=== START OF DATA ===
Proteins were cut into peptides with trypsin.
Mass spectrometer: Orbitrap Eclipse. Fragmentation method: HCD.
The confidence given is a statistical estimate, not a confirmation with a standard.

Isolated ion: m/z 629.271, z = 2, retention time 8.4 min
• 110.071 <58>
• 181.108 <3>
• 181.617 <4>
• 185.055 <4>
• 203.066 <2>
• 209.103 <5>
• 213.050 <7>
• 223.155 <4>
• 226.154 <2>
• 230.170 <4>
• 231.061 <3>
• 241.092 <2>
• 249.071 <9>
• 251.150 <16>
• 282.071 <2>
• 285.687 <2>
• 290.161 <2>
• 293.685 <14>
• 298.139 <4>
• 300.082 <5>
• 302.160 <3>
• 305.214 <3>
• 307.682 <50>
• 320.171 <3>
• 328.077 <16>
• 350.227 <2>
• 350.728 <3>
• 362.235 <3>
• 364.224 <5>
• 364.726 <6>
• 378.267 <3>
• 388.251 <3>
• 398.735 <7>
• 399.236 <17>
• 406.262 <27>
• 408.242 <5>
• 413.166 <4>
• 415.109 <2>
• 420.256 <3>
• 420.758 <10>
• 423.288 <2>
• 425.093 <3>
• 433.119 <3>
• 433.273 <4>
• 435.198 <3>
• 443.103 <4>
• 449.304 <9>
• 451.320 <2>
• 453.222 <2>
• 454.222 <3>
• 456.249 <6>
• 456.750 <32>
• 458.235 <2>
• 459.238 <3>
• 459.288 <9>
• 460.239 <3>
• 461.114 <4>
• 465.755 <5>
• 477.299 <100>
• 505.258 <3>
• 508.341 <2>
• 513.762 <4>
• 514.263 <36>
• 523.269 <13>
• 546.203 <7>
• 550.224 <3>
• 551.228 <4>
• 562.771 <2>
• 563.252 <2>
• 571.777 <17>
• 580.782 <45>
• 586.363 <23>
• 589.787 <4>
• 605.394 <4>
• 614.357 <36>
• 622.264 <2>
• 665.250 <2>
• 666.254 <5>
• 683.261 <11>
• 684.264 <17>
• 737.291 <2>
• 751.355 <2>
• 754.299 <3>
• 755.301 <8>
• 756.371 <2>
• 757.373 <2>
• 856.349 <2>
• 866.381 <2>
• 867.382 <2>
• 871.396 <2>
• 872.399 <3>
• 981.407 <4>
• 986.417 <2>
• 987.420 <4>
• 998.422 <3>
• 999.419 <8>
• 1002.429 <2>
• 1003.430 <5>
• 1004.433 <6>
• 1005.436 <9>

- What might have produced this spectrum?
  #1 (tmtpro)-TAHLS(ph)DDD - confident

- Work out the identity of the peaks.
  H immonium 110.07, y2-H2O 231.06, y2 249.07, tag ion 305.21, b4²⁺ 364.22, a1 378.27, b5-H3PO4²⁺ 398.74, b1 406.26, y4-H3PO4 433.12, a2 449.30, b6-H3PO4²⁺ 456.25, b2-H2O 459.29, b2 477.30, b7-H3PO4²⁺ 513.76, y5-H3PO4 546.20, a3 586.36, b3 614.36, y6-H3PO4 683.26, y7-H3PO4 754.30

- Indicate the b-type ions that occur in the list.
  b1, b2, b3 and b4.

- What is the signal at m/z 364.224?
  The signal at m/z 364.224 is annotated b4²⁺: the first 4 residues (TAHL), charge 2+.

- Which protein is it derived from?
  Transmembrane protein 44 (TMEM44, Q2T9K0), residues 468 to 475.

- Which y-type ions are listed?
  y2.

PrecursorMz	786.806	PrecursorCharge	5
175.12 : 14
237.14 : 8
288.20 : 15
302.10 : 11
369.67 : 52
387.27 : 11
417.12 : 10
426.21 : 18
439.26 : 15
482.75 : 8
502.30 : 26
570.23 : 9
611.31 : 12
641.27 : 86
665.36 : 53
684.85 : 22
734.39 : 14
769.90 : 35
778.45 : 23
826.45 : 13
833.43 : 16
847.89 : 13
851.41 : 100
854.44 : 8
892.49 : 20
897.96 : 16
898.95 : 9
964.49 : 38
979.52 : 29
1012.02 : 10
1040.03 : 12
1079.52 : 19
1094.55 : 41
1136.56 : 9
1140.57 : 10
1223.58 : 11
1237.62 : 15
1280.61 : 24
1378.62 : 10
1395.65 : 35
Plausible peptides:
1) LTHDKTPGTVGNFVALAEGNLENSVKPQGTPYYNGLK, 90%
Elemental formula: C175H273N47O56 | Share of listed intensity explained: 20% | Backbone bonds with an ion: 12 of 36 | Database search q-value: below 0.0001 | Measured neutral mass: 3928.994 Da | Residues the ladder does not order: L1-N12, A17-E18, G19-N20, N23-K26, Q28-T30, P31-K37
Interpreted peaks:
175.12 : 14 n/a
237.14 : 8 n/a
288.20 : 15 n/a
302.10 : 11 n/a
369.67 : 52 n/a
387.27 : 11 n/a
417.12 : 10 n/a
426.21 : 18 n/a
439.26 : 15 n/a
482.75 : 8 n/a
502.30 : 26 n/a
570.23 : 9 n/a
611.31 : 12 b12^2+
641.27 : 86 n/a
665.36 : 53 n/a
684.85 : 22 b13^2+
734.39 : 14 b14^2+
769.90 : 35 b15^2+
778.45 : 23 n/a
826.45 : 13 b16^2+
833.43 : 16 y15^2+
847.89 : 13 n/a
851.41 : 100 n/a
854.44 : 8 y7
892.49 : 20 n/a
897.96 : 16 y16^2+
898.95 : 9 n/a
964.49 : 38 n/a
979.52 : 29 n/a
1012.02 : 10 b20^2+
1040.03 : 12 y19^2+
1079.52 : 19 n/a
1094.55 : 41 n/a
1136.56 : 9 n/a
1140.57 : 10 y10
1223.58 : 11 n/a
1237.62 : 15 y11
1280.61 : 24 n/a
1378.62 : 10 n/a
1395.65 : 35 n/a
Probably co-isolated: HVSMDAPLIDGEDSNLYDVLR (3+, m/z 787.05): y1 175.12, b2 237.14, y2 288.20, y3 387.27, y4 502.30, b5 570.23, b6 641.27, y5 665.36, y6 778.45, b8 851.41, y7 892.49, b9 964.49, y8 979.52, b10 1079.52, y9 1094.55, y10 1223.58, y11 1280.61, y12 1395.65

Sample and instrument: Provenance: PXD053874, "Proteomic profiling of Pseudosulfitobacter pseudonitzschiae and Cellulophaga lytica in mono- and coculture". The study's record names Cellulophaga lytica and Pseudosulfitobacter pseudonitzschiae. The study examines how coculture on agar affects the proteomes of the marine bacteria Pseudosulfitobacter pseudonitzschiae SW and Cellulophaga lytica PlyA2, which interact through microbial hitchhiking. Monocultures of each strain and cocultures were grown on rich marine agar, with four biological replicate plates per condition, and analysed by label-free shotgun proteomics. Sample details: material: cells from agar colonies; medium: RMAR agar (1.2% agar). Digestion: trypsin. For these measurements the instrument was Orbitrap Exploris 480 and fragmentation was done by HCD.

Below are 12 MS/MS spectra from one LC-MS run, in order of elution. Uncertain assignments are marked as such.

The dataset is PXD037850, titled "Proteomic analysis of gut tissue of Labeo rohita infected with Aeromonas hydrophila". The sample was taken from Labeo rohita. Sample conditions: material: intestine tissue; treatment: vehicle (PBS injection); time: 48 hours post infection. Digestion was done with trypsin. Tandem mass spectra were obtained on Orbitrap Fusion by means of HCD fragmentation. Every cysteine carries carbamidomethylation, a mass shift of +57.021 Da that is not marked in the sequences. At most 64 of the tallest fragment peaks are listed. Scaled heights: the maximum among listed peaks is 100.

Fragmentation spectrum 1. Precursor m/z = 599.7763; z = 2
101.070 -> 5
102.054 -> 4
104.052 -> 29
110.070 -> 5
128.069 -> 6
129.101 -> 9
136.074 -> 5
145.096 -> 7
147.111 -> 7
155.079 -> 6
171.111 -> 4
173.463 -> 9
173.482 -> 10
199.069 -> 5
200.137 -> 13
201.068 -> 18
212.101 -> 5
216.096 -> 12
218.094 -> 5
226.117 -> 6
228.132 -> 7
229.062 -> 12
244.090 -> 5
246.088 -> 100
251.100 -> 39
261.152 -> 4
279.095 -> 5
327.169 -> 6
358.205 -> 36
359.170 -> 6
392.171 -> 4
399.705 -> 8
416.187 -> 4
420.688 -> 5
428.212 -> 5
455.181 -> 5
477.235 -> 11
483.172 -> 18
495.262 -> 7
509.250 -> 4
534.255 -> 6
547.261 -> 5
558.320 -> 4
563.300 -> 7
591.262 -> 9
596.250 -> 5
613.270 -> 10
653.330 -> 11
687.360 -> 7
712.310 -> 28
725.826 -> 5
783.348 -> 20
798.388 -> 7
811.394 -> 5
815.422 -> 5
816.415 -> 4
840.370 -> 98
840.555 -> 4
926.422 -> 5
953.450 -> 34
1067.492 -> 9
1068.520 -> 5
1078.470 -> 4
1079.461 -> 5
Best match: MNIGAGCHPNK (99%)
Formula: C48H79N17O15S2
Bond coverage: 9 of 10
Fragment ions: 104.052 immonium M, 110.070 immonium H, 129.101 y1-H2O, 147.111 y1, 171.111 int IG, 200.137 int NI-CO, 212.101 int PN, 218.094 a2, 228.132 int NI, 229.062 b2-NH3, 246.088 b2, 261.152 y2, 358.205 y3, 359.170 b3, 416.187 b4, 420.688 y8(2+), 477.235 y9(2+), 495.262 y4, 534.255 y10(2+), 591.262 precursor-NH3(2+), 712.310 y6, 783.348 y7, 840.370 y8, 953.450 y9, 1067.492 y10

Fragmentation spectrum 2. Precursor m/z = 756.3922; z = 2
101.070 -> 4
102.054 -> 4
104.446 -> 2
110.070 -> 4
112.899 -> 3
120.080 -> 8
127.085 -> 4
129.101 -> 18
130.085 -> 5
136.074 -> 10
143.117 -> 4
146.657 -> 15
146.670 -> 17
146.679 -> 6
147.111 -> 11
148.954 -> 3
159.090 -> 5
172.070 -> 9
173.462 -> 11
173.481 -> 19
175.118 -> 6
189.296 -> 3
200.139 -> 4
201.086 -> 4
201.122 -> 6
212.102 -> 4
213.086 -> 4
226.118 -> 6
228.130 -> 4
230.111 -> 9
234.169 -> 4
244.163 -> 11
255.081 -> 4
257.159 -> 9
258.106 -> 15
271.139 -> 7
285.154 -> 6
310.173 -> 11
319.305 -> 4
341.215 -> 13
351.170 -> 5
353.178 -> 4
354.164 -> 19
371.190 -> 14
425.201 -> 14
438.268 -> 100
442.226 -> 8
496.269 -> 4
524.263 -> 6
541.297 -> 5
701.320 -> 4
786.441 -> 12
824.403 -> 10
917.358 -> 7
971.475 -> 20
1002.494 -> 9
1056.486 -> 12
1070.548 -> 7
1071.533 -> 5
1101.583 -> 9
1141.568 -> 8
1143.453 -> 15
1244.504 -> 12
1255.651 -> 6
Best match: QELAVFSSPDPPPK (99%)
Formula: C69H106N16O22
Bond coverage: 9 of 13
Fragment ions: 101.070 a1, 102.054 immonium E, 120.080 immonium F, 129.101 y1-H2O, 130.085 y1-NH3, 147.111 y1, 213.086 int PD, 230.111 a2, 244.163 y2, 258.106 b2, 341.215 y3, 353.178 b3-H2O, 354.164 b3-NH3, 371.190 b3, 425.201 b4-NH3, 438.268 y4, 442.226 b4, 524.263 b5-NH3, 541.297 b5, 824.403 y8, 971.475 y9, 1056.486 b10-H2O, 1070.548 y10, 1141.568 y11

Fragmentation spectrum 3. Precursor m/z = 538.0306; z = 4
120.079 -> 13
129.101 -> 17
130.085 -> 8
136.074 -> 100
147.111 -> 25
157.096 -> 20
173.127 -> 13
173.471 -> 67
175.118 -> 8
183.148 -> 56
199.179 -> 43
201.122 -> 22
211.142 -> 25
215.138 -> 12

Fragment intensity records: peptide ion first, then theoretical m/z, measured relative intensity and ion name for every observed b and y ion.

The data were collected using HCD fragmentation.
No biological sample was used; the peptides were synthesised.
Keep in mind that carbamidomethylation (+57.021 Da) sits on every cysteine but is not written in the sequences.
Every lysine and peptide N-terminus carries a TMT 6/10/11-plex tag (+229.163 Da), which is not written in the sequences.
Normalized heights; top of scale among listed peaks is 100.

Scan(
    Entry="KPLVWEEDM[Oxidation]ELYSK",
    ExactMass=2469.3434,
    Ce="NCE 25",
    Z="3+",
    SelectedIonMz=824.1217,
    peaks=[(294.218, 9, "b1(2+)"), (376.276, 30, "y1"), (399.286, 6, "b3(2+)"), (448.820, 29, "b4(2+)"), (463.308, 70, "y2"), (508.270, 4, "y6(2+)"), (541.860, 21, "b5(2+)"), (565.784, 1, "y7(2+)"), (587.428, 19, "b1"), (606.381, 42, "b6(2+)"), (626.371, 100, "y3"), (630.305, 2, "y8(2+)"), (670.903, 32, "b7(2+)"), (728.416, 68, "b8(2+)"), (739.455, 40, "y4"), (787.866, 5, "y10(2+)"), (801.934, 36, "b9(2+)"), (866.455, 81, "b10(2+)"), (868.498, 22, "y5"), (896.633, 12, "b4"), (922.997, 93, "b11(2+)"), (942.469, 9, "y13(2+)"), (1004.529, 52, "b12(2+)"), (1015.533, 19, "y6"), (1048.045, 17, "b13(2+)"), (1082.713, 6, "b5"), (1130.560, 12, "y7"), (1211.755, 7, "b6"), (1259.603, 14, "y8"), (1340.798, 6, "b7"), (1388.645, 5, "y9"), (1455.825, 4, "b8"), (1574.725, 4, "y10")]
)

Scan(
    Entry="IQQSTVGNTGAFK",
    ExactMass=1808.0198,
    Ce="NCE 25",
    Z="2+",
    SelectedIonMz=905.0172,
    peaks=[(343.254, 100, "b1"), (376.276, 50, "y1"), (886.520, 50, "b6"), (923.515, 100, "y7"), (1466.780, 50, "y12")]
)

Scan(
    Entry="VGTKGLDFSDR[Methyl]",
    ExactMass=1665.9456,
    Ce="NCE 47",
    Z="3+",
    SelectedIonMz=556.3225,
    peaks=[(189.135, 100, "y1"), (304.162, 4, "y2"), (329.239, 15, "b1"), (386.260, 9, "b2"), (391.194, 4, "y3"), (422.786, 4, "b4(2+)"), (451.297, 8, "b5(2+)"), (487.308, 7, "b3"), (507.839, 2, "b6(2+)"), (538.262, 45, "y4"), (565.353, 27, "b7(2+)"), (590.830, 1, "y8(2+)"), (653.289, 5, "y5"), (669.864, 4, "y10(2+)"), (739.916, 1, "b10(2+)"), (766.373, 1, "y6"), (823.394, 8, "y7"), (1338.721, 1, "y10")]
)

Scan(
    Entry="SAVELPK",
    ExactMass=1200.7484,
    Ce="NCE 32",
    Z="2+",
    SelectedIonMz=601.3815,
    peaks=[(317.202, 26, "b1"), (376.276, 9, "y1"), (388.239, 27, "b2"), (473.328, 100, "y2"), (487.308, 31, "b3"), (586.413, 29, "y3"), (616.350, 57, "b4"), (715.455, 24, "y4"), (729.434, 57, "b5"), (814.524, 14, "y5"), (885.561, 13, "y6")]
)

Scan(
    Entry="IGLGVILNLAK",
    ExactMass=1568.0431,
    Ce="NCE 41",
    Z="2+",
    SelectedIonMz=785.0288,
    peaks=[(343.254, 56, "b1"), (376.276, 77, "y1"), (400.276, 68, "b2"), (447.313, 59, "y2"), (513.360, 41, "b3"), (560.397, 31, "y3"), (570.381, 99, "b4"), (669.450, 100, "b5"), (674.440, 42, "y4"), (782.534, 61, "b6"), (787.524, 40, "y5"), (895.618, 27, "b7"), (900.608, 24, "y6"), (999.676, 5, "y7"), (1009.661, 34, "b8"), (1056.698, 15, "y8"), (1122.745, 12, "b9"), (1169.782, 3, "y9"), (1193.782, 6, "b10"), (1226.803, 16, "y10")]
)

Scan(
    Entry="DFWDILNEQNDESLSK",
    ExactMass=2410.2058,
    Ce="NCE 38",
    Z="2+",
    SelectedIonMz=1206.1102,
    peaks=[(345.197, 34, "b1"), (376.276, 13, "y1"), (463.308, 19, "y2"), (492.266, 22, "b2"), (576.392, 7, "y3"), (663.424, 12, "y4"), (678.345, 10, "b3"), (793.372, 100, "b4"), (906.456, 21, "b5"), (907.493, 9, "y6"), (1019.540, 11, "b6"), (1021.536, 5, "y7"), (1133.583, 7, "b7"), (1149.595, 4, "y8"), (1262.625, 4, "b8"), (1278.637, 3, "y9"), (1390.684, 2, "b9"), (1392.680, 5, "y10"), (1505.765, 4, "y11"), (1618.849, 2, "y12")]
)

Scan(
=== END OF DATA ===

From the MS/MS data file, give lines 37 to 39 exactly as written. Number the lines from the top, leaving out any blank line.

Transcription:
• 398.735 <7>
• 399.236 <17>
• 406.262 <27>